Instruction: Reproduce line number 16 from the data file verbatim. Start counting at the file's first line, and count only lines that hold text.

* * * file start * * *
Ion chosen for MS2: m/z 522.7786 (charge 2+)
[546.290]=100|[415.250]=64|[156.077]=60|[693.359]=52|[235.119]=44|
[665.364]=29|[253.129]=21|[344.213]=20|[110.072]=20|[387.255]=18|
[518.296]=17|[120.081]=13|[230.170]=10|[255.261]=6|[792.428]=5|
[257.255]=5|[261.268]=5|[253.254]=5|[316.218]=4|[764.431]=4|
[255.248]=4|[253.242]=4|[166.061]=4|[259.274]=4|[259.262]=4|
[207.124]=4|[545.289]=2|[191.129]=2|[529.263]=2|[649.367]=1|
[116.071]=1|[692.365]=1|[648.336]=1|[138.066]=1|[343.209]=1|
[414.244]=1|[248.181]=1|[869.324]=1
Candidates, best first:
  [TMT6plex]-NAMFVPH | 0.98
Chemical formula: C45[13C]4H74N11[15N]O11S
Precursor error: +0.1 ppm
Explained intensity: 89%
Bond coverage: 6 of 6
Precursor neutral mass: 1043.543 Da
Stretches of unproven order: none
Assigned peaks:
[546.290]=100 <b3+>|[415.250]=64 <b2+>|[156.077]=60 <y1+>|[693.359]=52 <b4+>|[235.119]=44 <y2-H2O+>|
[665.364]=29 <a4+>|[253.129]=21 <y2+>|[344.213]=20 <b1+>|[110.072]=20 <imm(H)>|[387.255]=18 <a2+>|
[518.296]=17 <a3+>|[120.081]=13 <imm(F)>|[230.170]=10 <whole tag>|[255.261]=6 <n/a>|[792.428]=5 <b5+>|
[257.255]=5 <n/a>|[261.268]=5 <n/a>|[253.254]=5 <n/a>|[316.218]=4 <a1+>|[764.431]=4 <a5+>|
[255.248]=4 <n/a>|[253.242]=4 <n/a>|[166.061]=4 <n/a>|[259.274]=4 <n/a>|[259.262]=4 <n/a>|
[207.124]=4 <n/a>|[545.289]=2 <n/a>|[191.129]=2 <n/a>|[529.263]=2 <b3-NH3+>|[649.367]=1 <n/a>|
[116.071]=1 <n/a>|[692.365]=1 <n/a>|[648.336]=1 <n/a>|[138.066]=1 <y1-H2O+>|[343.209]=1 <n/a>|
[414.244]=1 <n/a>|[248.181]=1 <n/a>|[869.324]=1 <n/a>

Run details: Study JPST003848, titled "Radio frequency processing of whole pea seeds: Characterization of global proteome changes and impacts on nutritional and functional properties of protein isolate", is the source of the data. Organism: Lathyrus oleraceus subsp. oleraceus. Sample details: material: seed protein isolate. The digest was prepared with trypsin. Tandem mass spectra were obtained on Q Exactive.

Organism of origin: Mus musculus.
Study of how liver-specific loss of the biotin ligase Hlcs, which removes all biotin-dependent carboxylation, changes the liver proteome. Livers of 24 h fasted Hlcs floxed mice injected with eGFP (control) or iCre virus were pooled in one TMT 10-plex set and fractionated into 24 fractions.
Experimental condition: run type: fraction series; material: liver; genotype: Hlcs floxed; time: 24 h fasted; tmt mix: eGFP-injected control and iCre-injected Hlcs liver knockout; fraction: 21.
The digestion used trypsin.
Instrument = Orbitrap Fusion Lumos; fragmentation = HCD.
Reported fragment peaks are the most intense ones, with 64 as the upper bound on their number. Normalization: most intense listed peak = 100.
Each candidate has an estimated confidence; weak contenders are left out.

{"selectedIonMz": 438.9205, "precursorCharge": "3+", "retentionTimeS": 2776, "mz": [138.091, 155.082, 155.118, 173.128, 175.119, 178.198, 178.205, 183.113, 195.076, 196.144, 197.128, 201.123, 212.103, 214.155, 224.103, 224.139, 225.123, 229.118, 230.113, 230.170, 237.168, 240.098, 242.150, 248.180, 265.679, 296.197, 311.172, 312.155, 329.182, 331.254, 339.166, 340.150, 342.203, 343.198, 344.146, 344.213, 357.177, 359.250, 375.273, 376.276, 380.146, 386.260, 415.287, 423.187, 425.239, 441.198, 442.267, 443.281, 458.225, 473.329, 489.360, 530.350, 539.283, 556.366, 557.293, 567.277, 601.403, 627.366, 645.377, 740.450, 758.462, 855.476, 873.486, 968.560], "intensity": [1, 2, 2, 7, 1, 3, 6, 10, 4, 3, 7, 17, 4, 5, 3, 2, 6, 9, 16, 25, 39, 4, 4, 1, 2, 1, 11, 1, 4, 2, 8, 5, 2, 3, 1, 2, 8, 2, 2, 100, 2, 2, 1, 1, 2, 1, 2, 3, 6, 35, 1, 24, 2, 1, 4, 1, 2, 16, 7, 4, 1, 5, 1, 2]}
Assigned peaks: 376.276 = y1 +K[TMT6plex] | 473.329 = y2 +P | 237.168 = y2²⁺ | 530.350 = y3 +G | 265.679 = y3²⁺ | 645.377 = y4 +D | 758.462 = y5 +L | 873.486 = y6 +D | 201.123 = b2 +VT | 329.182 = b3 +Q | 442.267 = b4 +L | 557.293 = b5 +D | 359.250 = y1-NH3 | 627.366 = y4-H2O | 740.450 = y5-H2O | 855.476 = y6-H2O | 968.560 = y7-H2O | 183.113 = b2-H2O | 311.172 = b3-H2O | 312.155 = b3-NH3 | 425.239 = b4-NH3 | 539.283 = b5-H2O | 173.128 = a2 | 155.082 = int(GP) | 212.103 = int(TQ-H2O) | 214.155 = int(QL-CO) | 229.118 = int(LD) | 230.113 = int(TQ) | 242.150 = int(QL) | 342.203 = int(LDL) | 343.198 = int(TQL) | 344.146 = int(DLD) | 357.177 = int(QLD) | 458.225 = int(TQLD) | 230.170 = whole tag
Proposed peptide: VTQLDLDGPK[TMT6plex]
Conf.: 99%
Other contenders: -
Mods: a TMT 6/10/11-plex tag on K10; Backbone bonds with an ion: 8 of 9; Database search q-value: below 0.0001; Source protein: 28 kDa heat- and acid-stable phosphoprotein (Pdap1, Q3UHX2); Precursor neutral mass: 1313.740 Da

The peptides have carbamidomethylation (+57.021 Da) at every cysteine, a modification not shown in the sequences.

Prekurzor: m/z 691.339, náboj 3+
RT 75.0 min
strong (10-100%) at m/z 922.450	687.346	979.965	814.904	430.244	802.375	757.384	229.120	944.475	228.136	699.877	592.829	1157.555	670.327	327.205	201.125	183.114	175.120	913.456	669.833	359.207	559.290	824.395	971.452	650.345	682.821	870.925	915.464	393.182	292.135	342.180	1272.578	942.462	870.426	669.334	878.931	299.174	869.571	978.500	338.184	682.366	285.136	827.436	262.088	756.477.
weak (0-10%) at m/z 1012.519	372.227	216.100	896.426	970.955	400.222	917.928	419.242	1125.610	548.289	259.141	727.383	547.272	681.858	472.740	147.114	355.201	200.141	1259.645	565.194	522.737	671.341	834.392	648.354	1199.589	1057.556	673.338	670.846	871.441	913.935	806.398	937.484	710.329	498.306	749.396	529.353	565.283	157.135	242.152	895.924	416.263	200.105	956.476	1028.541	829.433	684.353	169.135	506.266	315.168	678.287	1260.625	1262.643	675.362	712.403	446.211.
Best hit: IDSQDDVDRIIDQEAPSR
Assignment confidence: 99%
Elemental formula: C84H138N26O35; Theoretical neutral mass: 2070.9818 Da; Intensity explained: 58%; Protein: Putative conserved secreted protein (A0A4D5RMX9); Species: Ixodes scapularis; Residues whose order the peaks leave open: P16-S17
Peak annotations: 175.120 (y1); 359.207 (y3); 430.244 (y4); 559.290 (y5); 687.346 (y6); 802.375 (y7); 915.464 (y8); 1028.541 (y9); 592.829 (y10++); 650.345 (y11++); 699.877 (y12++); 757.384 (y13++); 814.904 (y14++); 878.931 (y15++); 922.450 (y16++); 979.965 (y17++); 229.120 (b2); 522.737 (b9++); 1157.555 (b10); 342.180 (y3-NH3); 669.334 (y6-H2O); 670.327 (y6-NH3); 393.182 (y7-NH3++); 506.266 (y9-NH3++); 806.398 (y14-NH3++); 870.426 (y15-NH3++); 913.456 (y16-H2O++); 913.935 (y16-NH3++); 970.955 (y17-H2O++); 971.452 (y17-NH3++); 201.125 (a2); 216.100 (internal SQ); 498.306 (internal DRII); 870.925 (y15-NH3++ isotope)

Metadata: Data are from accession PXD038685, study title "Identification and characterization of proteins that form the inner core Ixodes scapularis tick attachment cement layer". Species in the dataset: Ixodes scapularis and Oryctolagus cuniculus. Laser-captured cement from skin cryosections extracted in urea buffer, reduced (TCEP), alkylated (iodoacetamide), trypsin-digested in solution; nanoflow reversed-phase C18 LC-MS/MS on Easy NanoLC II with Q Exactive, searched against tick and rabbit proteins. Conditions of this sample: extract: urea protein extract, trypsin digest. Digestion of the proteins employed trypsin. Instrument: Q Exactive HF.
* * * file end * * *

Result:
Precursor neutral mass: 1043.543 Da